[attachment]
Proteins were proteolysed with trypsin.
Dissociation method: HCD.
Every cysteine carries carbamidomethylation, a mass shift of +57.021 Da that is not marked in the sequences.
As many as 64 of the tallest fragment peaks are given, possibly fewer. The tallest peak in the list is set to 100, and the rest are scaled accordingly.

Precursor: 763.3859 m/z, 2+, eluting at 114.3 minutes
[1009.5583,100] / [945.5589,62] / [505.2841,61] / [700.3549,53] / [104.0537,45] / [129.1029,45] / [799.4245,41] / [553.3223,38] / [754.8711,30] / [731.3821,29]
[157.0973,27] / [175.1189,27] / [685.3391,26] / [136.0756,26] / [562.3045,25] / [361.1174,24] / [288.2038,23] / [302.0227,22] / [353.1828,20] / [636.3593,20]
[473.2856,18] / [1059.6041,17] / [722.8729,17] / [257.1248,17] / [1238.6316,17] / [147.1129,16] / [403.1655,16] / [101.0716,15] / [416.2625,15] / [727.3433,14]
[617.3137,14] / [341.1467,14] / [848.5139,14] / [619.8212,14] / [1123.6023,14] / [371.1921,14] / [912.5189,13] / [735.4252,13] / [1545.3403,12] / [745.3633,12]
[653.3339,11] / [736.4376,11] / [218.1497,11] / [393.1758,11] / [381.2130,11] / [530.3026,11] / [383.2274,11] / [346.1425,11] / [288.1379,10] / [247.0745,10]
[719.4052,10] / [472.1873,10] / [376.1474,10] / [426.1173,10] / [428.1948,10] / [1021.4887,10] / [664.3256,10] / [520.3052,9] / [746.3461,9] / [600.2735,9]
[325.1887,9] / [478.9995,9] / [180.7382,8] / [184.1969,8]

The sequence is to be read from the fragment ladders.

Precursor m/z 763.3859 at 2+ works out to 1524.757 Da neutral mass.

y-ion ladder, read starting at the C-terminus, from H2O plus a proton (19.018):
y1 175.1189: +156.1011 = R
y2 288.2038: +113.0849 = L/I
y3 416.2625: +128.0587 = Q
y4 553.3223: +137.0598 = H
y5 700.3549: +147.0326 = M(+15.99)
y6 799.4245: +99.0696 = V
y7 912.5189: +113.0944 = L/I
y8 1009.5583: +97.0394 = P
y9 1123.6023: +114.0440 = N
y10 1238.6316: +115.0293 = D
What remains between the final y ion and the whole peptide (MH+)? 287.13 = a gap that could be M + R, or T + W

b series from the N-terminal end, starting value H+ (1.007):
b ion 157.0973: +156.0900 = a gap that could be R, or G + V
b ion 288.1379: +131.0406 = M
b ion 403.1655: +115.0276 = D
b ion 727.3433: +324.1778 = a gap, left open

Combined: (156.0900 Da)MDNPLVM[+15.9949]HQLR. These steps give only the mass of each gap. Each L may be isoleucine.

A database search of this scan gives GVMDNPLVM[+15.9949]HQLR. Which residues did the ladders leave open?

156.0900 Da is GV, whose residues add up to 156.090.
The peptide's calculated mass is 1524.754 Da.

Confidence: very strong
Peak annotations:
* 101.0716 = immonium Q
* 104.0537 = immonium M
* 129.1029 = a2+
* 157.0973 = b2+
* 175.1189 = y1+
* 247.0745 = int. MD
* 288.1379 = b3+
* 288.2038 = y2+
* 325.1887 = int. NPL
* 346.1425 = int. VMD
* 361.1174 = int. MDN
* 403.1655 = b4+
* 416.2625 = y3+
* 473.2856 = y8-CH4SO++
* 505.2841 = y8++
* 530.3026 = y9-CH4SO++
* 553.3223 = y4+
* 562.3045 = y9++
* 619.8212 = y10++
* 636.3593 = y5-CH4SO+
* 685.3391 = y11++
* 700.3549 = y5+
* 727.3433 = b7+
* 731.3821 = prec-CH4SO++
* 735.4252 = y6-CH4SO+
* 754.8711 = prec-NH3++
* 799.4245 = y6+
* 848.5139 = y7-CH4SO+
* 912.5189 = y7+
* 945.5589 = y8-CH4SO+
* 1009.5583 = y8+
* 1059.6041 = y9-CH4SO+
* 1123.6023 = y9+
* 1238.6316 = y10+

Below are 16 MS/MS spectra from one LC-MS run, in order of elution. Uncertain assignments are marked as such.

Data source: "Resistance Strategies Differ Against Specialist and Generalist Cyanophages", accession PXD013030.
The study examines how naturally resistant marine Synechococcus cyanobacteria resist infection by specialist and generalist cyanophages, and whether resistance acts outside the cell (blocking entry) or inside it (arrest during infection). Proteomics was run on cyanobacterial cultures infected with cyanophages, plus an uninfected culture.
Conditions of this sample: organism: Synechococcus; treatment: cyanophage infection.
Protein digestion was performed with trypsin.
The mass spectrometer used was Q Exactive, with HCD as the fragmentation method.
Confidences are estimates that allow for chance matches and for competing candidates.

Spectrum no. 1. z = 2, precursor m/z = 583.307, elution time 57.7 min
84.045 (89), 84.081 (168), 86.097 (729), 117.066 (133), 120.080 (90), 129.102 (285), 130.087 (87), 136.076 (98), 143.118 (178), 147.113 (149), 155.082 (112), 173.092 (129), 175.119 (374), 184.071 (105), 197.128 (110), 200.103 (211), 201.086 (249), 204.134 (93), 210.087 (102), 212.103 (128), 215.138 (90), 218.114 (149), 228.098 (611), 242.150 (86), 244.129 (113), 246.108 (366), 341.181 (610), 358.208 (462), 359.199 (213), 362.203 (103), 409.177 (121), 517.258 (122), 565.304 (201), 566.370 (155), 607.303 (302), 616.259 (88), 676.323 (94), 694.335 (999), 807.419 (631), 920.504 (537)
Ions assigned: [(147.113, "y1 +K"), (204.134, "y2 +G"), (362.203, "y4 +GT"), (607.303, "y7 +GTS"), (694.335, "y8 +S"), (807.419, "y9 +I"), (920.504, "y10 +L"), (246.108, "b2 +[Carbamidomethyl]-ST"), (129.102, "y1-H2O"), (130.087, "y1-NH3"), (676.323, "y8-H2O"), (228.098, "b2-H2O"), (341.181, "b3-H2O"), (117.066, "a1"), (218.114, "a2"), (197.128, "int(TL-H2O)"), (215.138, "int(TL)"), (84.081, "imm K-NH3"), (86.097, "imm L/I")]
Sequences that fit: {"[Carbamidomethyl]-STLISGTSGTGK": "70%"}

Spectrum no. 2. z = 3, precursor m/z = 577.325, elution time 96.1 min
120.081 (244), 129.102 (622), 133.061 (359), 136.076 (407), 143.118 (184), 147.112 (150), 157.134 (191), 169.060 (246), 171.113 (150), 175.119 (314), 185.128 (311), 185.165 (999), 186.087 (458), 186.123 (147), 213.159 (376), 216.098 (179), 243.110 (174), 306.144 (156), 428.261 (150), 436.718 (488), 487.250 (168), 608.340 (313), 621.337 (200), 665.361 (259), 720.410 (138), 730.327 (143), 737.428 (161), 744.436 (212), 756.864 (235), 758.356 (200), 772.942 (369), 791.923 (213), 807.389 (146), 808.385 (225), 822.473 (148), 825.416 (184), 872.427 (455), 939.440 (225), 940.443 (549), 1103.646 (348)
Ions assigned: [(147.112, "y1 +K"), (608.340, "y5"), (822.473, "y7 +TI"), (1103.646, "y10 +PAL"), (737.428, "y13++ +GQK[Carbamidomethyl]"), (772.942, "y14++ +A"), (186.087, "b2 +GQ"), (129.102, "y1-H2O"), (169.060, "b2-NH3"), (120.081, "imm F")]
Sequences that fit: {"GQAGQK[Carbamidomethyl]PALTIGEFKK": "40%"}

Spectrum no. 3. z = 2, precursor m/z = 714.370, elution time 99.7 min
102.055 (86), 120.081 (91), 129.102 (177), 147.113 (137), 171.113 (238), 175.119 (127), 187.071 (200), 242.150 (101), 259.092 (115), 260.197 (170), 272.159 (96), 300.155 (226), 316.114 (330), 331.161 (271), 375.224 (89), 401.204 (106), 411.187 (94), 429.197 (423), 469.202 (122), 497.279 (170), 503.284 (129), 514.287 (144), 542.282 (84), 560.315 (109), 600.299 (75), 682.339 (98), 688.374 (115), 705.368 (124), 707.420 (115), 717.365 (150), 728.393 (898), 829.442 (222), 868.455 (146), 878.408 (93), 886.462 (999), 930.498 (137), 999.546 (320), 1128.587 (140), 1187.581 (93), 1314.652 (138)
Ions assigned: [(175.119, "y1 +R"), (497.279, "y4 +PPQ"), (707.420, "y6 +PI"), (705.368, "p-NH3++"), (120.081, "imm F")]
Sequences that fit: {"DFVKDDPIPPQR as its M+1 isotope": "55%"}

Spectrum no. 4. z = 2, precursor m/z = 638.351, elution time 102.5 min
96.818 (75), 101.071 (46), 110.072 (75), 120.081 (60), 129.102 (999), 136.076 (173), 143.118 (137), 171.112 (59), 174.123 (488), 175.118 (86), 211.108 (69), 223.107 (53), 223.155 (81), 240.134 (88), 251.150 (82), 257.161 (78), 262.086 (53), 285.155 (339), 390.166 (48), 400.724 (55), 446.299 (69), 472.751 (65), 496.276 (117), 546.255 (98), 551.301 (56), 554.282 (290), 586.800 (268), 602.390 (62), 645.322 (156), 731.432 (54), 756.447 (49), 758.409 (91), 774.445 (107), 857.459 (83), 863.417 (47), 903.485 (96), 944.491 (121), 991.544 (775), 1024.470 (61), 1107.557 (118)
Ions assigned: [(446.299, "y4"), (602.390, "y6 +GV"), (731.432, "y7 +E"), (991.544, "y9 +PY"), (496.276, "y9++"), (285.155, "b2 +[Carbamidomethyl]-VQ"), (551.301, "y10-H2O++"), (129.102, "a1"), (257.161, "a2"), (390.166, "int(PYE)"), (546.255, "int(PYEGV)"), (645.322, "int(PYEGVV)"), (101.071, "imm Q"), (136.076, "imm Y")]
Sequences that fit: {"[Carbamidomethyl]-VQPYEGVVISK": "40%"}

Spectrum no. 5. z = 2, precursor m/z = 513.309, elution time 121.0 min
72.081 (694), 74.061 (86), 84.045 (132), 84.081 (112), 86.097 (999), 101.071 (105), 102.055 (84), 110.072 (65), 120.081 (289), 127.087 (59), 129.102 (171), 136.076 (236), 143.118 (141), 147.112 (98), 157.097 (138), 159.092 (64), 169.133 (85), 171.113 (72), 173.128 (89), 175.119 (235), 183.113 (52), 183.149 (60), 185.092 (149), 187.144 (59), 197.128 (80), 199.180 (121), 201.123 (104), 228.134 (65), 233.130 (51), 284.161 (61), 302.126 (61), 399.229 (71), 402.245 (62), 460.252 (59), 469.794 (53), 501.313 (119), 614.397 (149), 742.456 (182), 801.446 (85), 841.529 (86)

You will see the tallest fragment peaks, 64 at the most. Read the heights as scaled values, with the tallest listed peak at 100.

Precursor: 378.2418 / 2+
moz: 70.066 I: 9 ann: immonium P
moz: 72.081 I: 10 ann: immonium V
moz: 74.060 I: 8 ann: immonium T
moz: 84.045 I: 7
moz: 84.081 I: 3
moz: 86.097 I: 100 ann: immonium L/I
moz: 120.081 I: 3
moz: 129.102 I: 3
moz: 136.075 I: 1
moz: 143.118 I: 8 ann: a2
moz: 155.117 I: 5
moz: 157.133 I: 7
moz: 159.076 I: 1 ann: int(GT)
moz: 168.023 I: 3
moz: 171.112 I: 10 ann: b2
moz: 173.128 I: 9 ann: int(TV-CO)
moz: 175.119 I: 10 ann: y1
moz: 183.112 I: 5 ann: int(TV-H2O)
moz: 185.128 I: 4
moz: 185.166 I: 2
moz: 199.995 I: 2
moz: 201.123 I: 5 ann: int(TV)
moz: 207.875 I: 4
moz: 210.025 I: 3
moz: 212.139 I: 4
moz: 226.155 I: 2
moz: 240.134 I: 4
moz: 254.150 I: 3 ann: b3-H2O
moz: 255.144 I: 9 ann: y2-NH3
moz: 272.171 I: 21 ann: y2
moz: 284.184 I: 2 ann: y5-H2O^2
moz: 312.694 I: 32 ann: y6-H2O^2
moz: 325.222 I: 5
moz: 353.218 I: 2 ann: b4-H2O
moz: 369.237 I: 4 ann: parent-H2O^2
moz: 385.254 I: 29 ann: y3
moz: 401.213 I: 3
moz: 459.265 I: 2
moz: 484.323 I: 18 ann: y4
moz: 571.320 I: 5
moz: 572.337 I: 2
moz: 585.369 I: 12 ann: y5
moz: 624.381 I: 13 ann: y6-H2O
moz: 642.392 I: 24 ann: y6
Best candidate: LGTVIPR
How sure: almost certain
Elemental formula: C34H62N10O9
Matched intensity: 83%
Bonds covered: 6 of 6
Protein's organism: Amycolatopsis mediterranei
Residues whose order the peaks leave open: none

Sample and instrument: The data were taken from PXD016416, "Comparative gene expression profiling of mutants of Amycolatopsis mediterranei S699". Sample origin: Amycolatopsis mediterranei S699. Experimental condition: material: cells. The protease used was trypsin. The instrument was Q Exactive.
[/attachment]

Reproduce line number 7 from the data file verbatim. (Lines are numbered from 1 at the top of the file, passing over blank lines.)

[157.0973,27] / [175.1189,27] / [685.3391,26] / [136.0756,26] / [562.3045,25] / [361.1174,24] / [288.2038,23] / [302.0227,22] / [353.1828,20] / [636.3593,20]